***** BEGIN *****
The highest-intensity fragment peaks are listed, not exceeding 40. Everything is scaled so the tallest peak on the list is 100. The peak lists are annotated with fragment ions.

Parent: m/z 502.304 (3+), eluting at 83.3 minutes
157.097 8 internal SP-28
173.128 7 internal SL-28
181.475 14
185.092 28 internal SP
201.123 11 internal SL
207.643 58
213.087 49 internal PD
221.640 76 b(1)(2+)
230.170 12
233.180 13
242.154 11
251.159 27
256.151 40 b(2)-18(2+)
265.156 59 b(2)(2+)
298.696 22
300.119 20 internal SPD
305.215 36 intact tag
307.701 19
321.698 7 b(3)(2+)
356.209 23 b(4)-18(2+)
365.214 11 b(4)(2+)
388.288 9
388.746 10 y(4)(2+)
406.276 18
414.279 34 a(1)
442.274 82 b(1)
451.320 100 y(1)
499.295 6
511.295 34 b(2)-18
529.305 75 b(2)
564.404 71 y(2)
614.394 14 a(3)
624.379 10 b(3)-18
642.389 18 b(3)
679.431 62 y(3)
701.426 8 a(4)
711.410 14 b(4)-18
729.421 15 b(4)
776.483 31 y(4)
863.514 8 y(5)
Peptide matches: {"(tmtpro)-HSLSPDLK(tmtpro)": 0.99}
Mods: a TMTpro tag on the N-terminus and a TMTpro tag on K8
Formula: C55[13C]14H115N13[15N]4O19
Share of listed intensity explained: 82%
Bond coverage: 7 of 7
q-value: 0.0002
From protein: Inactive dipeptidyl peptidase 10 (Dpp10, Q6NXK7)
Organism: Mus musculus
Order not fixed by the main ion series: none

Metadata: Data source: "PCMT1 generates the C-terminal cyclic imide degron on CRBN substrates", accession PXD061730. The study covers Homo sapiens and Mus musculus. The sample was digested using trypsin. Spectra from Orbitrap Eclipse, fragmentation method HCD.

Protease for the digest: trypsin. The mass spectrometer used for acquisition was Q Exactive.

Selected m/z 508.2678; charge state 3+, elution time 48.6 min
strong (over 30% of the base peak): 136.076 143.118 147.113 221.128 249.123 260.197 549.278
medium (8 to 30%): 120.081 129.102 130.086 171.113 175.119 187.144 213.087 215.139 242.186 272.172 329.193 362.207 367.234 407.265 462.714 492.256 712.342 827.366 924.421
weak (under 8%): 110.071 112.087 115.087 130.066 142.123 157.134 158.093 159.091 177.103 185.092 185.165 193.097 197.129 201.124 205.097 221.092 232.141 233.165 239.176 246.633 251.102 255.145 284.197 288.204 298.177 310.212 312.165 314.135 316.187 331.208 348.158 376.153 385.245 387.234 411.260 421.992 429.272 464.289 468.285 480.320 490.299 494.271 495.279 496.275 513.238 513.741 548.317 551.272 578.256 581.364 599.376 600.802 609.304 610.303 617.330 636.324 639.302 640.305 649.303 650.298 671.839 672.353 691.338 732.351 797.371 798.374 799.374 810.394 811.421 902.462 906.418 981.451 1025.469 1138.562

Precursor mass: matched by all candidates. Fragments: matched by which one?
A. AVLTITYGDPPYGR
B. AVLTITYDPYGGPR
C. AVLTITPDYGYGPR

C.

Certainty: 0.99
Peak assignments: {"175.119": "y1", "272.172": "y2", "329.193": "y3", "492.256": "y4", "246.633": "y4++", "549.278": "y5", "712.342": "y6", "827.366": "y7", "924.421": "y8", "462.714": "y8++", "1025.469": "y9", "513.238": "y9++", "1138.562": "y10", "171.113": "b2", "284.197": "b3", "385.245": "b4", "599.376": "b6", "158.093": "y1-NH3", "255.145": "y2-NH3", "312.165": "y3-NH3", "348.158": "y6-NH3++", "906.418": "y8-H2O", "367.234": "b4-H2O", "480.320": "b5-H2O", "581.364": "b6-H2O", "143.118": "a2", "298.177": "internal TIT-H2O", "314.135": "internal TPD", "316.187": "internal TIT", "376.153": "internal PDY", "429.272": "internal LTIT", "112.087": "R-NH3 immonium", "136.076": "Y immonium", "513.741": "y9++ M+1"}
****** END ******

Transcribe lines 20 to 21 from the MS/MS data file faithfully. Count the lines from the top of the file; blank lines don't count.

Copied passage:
307.701 19
321.698 7 b(3)(2+)